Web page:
Short Book Review: Old Man’s War

If you were looking for the high concept of John Scalzi’s Old Man’s War, you could probably do worse than to call it Ender’s Game for the geriatric set. In the future, you can enlist in the offworld military when you hit 75, which many do as there’s a sort of legend that they’ll make you young again, and many of those who join have no reason left to stay on Earth (to which you can never return). It’s an interesting perspective for a war novel told through the perspective of the elderly, though I sometimes feel that some of the uniqueness of that voice is lost as the story progresses. Scalzi’s novel is neither an all out glamorization or condemnation of the military and war (though the author does acknowledge a particular debt to Robert Heinlein), portraying it as a necessary evil in a dangerous universe. There are apparently a pair of followups, which I look forward to checking out.

Shit. Yes.

According to Variety, Michael Chabon’s The Yiddish Policemen Union (which I read a few months back) is being made into a movie by none other than the Coen brothers (whose latest movie, No Country for Old Men, was unquestionably one of the best movies of last year). The Coens are real filmmakers, and I look forward to seeing what they can do with this bizarre story—seems right up their alley.

Short Movie/Book Review: The Golden Compass

I saw this movie with Gen today; she liked it, and I thought it was a charming but definitive failure. I attribute this pretty much entirely to me having read the book. The book had some serious pacing issues (like not being able to foreshadow for more than like two pages in advance, except when the foreshadowed thing was damn obvious). The movie fixed some of these issues, then added some issues of its own (like trying to fit way too much action into the first half). Overall, I liked the book better just because some of the characters seemed more worth caring about, but I didn’t really find it any more or less interesting than The Lion, the Witch and the Wardrobe, which I similarly read because I had nothing better to do before going to sleep. I’ll read the second book because I feel like Putnam’s religious commentary is just warming up, whereas Lewis’s was just kind of dull and obvious. One thing both the book and the movie had going for them, though: motherfucking fighting bears. At least they didn’t make that scene too much more tame in the movie.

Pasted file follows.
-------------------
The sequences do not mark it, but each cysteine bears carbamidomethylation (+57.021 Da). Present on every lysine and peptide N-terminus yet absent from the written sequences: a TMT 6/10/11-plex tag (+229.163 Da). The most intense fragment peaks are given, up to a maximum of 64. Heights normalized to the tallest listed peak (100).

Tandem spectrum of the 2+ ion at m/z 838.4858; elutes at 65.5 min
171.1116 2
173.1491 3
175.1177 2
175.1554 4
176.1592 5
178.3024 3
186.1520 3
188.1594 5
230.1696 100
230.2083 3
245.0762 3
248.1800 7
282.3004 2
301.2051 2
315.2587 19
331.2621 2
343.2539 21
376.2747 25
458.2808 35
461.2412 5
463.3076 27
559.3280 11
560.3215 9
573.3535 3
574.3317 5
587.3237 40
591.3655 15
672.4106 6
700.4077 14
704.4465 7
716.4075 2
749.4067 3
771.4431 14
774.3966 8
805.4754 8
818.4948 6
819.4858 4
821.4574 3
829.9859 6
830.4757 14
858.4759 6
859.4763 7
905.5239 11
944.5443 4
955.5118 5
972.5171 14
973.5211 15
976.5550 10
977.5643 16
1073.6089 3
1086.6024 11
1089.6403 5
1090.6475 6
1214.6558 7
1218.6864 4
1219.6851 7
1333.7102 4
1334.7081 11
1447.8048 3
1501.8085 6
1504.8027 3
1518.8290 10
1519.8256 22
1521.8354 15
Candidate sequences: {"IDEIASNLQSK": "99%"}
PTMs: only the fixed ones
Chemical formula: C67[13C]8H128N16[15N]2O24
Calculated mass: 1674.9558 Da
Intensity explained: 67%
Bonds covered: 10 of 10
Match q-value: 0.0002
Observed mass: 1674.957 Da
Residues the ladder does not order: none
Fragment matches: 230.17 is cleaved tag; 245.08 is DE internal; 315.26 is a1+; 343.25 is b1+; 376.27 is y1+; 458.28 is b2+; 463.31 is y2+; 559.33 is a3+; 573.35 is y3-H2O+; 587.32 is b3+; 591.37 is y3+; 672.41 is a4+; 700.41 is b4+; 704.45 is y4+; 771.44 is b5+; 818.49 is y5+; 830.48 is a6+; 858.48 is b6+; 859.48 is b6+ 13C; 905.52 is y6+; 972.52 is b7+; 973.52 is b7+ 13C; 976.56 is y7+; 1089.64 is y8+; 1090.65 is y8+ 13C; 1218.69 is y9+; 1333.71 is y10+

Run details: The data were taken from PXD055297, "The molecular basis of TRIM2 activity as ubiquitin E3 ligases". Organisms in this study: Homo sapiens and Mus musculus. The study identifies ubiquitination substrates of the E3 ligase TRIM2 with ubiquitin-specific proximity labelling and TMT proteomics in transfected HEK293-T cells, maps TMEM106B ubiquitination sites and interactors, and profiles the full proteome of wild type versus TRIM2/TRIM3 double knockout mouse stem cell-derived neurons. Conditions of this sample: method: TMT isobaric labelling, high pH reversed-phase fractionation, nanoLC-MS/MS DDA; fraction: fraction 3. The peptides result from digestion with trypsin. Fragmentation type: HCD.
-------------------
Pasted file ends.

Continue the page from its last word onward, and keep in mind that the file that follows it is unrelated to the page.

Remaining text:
An Awesome Fundraiser

Scrabble for Cheaters at 826nyc (a nonprofit that helps kids learn to write). I am otherwise occupied on January 19th, unfortunately, but if you are in the area and so inclined, play a bingo for me. (Hint: hold on to E, R, and S tiles.)

Write on

nano_07_winner_small.gifAnd so it is done. Tonight I met my goal of writing a novel in the month of November (where 1 novel = 50,000 words), and one whole day early to boot. This is the third consecutive year that I’ve managed to complete the contest, and it feels good. In some ways, however, this year was less satisfying, largely because of the story that I’ve been working on, which was not as close to me as the books I’ve worked on in years past. I decided to take a break from the science-fiction trilogy that I’ve been writing on and off for the past eight years and try something—in the words of Monty Python—completely different.

Was it a success? Not entirely: I had only the barest idea of plot and characters, and that clearly showed as I ended up writing myself in circles—sometimes literally (I started to get the feeling that my story resembled a scene from one of those classic comedy films where people are all running back and forth through the doors in a hallway). But my goal was to cleanse my palate and try to write something totally different, and in that sense, I feel much more energized about getting back to my other books.

Ironically, I looked back on my wrap-up posts from 2005 and 2006, and found that last year I wrote this:

I’m looking forward to finishing this story sometime in the next year, perhaps just in time to start with a wholly new idea for next year’s NaNoWriMo.

Well, I didn’t finish that story, but I did start something entirely new. Now I’m thinking that I’ve finally got a chance to finish what I started. Hopefully.

Read More…

Short Book Review: The Golden Compass